Canadian Postal Strike
June 3, 2011 by staff
Canadian Postal Strike, Postal workers go on strike in Hamilton, Ontario. The weekend as part of a newspaper strike designed to force concessions from Canada Post. Denis Lemelin chief negotiator said on Friday the local postal workers in Hamilton will go on strike starting at 11:45 pm Friday evening, and stay away from work for 48 hours. Mr. Lemelin said he did not indicate when the strikes end rotation.
“We will continue the strike … the goal remains the same, is an achievement of a collective good agreement,” he told reporters in Ottawa on Friday morning.
“We have a dangerous workplace that must be fixed, but Canada Post do not listen. We can not accept hazardous working conditions and unfair.”
Postal workers in Winnipeg will walk the picket lines and union representatives meet with senior officials of Canada Post management later on Friday.
The Canadian Union of Postal Workers is also expected to respond to the offer of the Crown corporation last contract in Ottawa on Friday.
About 150 Canada Post workers hit the bricks in Winnipeg at midnight Eastern Time first in a series of rotating strikes in 24 hours.
Winnipeg was chosen as the first city to strike, as it was the first city to be affected by the modernization program of Canada Post.
Canada Post has said it needs to deal with labor costs; taking note of the letter-mail business has dropped by more than 17 percent since 2006 due to digital communications.
Your contract offer last minute was unable to meet the union before a strike deadline, which caused CUPW to announce plans to carry on picketing on the morning of Thursday.
Lisa Peterson, vice president of the local CUPW Winnipeg, said the strikes rotation has an impact because Canada Post is not known where the next blow.
“It does often attract the attention a little more for us to society because they know not what the city is coming to the next, so there is no preparation for them,” Peterson said in a telephone interview from the picket line.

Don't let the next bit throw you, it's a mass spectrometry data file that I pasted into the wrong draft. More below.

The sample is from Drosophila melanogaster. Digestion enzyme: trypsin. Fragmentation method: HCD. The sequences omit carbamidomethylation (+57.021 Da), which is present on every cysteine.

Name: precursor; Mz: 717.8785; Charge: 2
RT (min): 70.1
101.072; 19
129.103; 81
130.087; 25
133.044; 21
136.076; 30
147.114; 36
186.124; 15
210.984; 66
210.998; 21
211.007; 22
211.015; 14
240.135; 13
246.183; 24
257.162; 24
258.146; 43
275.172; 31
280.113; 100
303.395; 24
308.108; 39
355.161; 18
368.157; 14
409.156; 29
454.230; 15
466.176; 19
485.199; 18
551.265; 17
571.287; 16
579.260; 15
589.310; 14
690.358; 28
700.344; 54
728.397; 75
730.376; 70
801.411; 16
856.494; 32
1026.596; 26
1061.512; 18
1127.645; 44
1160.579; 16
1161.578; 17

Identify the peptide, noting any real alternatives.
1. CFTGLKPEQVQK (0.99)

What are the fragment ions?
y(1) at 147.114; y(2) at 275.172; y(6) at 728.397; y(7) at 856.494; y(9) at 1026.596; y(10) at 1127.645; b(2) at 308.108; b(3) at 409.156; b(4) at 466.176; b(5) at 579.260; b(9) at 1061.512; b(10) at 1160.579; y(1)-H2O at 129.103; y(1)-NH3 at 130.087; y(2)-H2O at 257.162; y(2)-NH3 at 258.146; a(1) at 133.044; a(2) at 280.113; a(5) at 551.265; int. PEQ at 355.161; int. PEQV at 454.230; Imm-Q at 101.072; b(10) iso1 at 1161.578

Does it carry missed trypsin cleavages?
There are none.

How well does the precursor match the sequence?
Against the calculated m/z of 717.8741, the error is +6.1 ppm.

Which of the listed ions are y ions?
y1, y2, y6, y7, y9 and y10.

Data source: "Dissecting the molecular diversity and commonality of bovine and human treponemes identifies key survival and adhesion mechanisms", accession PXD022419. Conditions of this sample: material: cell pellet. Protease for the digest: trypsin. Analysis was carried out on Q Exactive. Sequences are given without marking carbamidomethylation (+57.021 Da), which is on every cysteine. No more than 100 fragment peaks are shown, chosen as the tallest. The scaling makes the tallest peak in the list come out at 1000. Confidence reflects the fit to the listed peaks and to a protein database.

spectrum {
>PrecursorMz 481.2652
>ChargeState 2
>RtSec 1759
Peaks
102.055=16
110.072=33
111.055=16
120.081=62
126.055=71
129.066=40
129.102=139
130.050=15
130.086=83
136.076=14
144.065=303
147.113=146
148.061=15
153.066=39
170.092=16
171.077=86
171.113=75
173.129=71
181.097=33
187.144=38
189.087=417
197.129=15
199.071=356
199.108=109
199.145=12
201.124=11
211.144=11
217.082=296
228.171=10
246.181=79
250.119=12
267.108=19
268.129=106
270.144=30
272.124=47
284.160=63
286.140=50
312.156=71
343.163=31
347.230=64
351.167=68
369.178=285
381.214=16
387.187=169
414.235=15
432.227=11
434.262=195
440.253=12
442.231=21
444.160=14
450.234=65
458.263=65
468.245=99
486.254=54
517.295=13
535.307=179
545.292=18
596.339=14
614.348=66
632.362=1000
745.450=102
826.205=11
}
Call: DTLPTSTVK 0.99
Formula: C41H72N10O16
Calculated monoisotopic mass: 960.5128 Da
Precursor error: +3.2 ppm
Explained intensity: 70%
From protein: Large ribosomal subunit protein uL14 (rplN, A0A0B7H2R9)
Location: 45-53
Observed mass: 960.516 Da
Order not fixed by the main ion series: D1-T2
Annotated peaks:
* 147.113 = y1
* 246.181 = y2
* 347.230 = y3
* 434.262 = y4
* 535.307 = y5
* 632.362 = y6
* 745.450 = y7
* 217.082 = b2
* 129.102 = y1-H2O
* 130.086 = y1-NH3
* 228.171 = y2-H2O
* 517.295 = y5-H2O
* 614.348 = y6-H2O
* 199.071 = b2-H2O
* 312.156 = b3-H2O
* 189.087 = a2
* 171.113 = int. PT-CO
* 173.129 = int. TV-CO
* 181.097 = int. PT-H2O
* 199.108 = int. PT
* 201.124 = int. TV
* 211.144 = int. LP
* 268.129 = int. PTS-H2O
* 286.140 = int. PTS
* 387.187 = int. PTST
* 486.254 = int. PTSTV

But Michelle Fidler Winnipeg letter carrier would have preferred that the postal workers from coast to coast have left the job at the same time.
“(The strike of rotation) can bring them back to the table, but I think we need to take seriously. And I think the only way is for the whole country to leave,” said Fidler.
She says that while postal workers do not want to disappoint customers of Canada Post, she believes this is a “fight very important” – and not just for postal workers.
“I think people have forgotten why the unions are there to begin with. And companies are becoming more and more greedy and they’re doing it on the backs of workers like me,” said Fidler.
“Nobody has rich working at Canada Post in the position I find myself later this month. I have a fancy car or big house, and hard work. And I do not think the public knows exactly how difficult it is work. ”
As for the fall line in Canada in the volume of e-mail letters, Ms. Fidler said, “anyone with a brain knows that times are changing and the union accepts it.
“Society is not telling people they have done for the volume loss in the mail … they have done to her, asking increasingly more targeted and no e-mail advertising contracts.
“I have 453 residential calls that go every day. Measures to eight miles a day. And I’m going to almost every house every day. They rarely miss a home. There are volumes there,” said Fidler.
Meanwhile, Canada Post spokesman Jon Hamilton said that while negotiations between the company and the union will continue, the Crown Corporation has said all week has been committed to reaching an agreement.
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